$250 for a Basics of Modeling and Acting Course at BB Productions and Studios ($1,500 Value)

Houston

$250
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In a Nutshell

Twice-weekly course covers basics such as modeling stances, acting methodologies, union structures, and the audition process

The Fine Print

Expires 90 days after purchase. Limit 1 per person, may buy 3 additional as gifts. Reservation required for initial class. 24hr cancellation notice required. It is recommended that all classes be attended within 1 month. Additional fees will apply if all classes aren't completed within 2 months. Must be 7 yrs old and up. Merchant is solely responsible to purchasers for the care and quality of the advertised goods and services.

Actors often draw emotions from real-life experiences, whether it's grief from the death of a childhood pet or joy from watching two dogs kiss. Dig deep with this Groupon.

Actors often draw emotions from real-life experiences, whether it's grief from the death of a childhood pet or joy from watching two dogs kiss. Dig deep with this Groupon.

The Deal

$250 for a Basics of Modeling and Acting course ($1,500 value)

  • Beginner's manual and seminars in acting and modeling
  • Modeling 101 pose booklet with photos
  • Complimentary portrait session with up to 25 headshots
  • Certificate of completion

Three Things to Know About Muscle Memory

Lots of skills are like riding a bicycle if you practice enough—your body just seems to remember. Read on to learn exactly how that happens.

1. It’s not really your muscles that remember. Once you've fully mastered acting out a scene or any other physical skill, it may feel like your hands are spookily working on their own. Really, you're observing subconscious communication between two different parts of your brain. Muscle memory happens when the cerebrum, the brain’s thought center, communicates with the cerebellum, the brain’s skill center, to accomplish a task. The more you perform a task, the more efficiently those parts of your brain communicate, creating the more-permanent pathways that make up long-term memory. That’s how actions can eventually become second nature.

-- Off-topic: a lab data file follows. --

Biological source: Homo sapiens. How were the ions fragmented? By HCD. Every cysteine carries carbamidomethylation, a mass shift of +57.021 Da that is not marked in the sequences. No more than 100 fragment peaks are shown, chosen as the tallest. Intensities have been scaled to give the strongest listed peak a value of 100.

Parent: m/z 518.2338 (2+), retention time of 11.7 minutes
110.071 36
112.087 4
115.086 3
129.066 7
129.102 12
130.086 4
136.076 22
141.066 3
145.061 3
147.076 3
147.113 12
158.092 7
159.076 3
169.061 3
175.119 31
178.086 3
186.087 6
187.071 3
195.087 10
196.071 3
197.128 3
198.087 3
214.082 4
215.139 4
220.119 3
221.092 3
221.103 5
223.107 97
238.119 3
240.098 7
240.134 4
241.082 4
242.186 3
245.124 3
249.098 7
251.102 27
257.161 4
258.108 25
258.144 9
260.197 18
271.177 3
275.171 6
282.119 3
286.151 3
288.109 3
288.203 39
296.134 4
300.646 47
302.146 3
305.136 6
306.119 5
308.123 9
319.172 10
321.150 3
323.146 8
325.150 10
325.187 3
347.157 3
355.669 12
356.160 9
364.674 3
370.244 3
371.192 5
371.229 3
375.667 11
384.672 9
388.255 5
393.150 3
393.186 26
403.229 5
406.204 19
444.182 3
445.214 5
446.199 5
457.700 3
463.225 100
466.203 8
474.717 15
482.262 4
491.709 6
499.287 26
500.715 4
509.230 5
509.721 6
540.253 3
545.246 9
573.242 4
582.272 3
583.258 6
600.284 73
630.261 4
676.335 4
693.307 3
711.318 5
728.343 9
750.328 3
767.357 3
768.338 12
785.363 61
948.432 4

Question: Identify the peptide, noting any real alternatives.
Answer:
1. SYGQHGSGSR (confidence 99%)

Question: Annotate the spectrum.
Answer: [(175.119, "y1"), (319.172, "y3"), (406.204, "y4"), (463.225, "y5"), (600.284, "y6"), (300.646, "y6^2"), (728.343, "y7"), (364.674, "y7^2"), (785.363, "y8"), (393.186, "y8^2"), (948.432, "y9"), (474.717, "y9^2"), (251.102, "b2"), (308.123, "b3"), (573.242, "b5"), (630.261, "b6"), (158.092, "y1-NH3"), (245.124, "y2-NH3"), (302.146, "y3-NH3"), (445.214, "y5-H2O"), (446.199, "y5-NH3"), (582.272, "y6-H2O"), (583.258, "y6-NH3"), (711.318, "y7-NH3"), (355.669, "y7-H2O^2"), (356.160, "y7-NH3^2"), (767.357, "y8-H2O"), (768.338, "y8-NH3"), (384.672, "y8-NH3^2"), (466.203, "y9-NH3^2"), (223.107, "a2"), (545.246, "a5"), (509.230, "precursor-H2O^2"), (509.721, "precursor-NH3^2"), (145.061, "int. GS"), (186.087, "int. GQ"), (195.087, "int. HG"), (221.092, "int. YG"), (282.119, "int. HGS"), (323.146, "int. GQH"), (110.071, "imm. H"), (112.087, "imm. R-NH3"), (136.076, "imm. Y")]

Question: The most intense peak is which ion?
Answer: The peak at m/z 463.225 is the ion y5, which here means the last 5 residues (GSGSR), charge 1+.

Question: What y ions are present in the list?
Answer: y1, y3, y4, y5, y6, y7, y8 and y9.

2.Good practice makes perfect. Muscle memory helps a skill become easier through lots of repetition, but if your repetition is full of mistakes, those will get memorized too. So when it comes to learning an instrument, a good rule is to start slowly and to divide a task into sections, mastering each one before moving on.

3. Innate talents counts—but practice wins. Some people are more naturally talented at certain skills that require muscle memory, but they still require practice to be able to perform consistently. Prodigies may be able to think their way through learning something new more quickly, but whether you're onstage or on the sports field, you don't want to have to think your way through the situation every time. Developing your muscle memory helps you trust the physical patterns you've internalized to do the heavy lifting, freeing up conscious thought to add emotional shading to a scene or make a scary face at the opposing team.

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    Houston

    5615 Richmond Ave suite #240

    Houston, Texas 77057

    512-318-0552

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